Wrote T.S. Eliot in “The Burial of the Dead,” the first section of The Waste Land. That line could not have been about April 19, 1943, when Jews in the Warsaw ghetto took up arms to resist Nazi soldiers who had come to deport them to concentration and extermination camps. Nor could it have been about April 7, 1994, when the genocide against the Tutsi in Rwanda began. The Waste Land was published in 1922. But, by some sort of irony, Yom Hashoah, or Holocaust Remembrance Day, is often in April, as is the case this year. Also, the commemoration of the genocide against the Tutsi begins on April 7.
On April 7, 1994, all of my wife’s relatives who lived on a hill called Kunanga, a total of 118 of four generations, were killed. Among the victims were my two aunts, Nyirabagenera and Kamamure, who were married to my wife’s cousins. What happened on that hill on that fateful day was also happening on several other hills and in several valleys across the mountainous country, and would continue to happen in the following 99 days. By July 4, when soldiers of the Rwandan Patriotic Front (RPF) took control of the entire country, ending the genocide, over a million Tutsis and their Hutu sympathizers had been killed. As a kid in 1959, I had seen houses go up in flames; unbeknown to me then was that the houses were torched because they belonged to Tutsis. Thirty-five years later when the genocide was carried out, I was living and teaching in Zimbabwe. Although I knew then of the many anti-Tutsi pogroms, I was not prepared for the incessant news of indiscriminate killings of Tutsis —the old, the young, the infant, and even the unborn. The news, though numbing, gave rise to a hatred for Hutus who had killed innocent beings just for who they were. They must have been monsters, I erroneously thought. You see, I had no historical references whatsoever for what was happening in Rwanda. I had not read Karl’s confession to Simon Wiesenthal, author of The Sunflower, to understand how ordinary people become perpetrators. Karl, a dying Nazi soldier, had been raised Catholic and had joined Hitler’s Youth and the SS, institutions in which he had been taught that doing what he was commissioned to do was a patriotic duty. Granted, I knew that approximately six million Jews had been killed during the Second World War, but I did not know why or how they had been killed. The Holocaust had never been part of my curriculum.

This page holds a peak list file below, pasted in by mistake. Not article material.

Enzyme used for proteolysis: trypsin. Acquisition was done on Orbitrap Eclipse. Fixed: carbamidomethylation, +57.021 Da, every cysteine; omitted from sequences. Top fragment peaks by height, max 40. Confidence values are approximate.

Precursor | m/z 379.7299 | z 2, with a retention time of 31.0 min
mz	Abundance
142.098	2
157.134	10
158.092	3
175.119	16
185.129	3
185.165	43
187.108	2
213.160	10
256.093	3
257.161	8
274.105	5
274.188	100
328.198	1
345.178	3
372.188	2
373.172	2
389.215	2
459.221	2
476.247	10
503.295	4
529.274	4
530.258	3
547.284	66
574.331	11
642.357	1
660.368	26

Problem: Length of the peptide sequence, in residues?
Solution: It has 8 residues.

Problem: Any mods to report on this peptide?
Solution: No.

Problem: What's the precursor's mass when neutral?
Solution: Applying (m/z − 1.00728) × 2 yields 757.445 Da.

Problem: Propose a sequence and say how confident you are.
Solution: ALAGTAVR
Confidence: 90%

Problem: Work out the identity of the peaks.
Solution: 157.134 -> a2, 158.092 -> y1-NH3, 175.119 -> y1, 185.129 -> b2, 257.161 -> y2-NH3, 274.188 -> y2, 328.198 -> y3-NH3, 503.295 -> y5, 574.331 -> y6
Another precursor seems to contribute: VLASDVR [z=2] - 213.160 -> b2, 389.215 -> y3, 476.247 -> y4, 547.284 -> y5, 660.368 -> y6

That was to change 14 years later when I had opportunities to learn about the Holocaust, which to me was an entry into learning about the genocide against the Tutsi. These opportunities included a seminar on Holocaust education at The Olga Lengyel Institute for Holocaust Studies and Human Rights (TOLI) in 2008; an Echoes & Reflections seminar at Yad Vashem: The World Holocaust Remembrance Centerin 2011; a TOLI educational tour of Poland’s Holocaust sites and Israel’s historical sites in 2012. From these educational opportunities, I learned two fundamental lessons: one, that all genocides have histories; two, that genocide is preventable. Irving Roth, a Holocaust survivor who spoke at the 2008 TOLI Summer Seminar I attended, used the term “signposts” along the road to the Holocaust to underscore the fact that the Holocaust was not a spontaneous event: there had been the Nuremberg race laws, which codified policies of discrimination against Jews; the Kristallnacht Pogrom, when several synagogues and Jewish-owned businesses were destroyed; the letter “J” on Jewish identity cards, which made it possible for Nazis to single out Jews for any nefarious purposes.